What is a Fundamental Right?

It’s obvious (at least to me) that many people don’t understand what a right actually is, especially considering all the so-called rights that people are asking the government to do something about. Often what people think are rights really aren’t. Is there an easy formula for determining whether something is a right or not? Yes…

This video, featuring Joel Skousen, explains the origin of rights and what is and what isn’t a fundamental rights. By watching and understanding this video you will be able to understand what is and isn’t a fundamental right, pertaining to any issue, bill, legislation, law, etc. Understanding fundamental rights is the basis of understanding the Proper Role of Government.

YouTube video link.

Want to skip right to the “formula”? It’s at 4:10 in the video, however the rest of the video helps you understand the concept better with examples and more.

I’ll also spell it out for you right here: “Fundamental rights are those rights which everyone can simultaneously claim without forcing someone to serve their needs.” Now watch the video for further explanation.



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8 Responses to “What is a Fundamental Right?”

  • Avatar for Blog John Hamilton Says:

    Excellent definition. I’m going to print it up and frame it. I would only change the word “fundamental” to “all.” Beyond the fundamental rights there are no rights, just privileges. Not that all privileges are bad, but we must recognize and define them for what they are. “Free” public education, just like public roads, is not a right but privilege we either earned by willingly contributing to it, or was willingly given to us by others. Either way it is a voluntary contract and can be rescinded at any time by either or all parties, whereas rights cannot be violated.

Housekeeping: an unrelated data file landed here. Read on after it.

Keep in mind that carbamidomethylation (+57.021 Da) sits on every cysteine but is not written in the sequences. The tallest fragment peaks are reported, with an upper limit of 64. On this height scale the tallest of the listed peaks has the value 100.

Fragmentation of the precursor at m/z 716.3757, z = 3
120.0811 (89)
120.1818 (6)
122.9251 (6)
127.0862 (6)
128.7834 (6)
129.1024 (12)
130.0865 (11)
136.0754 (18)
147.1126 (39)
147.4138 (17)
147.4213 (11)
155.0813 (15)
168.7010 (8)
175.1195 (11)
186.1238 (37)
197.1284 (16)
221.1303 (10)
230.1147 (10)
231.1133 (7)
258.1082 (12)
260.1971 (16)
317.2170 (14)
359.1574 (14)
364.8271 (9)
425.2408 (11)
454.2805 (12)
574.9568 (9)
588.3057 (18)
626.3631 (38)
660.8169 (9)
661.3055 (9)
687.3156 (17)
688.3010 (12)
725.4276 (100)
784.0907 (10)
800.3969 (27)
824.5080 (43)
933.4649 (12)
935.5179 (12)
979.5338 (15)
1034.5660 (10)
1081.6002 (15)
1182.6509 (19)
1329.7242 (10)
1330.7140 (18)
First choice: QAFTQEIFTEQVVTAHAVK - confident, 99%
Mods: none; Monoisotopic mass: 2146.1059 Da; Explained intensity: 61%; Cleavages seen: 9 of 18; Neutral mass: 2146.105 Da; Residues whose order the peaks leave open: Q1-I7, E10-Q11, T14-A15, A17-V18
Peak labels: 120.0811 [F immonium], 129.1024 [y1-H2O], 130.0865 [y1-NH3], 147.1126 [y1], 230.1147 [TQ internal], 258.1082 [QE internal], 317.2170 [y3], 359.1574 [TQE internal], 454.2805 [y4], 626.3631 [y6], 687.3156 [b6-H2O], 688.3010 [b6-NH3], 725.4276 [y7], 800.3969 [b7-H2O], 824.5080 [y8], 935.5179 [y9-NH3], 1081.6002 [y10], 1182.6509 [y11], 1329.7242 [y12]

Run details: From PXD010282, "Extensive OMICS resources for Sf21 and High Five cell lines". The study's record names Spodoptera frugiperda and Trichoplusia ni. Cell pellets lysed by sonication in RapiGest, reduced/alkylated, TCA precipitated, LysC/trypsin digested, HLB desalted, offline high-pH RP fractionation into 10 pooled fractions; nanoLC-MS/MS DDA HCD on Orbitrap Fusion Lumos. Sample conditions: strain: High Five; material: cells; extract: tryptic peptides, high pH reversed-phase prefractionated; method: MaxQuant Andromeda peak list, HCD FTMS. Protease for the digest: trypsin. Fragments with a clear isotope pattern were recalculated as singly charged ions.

• Avatar for Blog Nisa Says:

    This is excellent. Thank you for sharing it!

  • Avatar for Blog Jennifer Says:

    I love this quote. Thanks for sharing!

  • Avatar for Blog blueberry Says:

    i loooove the skousen books and work! thank you… so i understand this definition until i try to use it to explain gay marriage.. how do i use this definition and defend the sanctity of marriage by saying they dont have the ‘right’ to mary. i can certainly make clear arguments against gay marriage but not by using this definition

  • Avatar for Blog Brian M. Says:

    I don’t know if I have the best answer for you, but here’s what I’m thinking…

    There’s another level to the whole picture – beyond this definition of fundamental rights…

    A right is only something that is right (righteous). We have no right to do wrong. We may have the ability to do wrong, but not the right. This is where God’s Law comes into the picture. God established the institution of marriage, and He has declared that marriage is between a man and a woman. Society (most societies) has accepted God’s law in this regard and have fashioned their own laws in support of God’s law. After that’s what this life is for, to learn to be like God, to follow Christ and the Gospel. Thus in government we should strive to have our own laws in accordance with God’s law. Unfortunately we have mostly failed miserably, especially in trying to maintain a government that operates only in righteousness.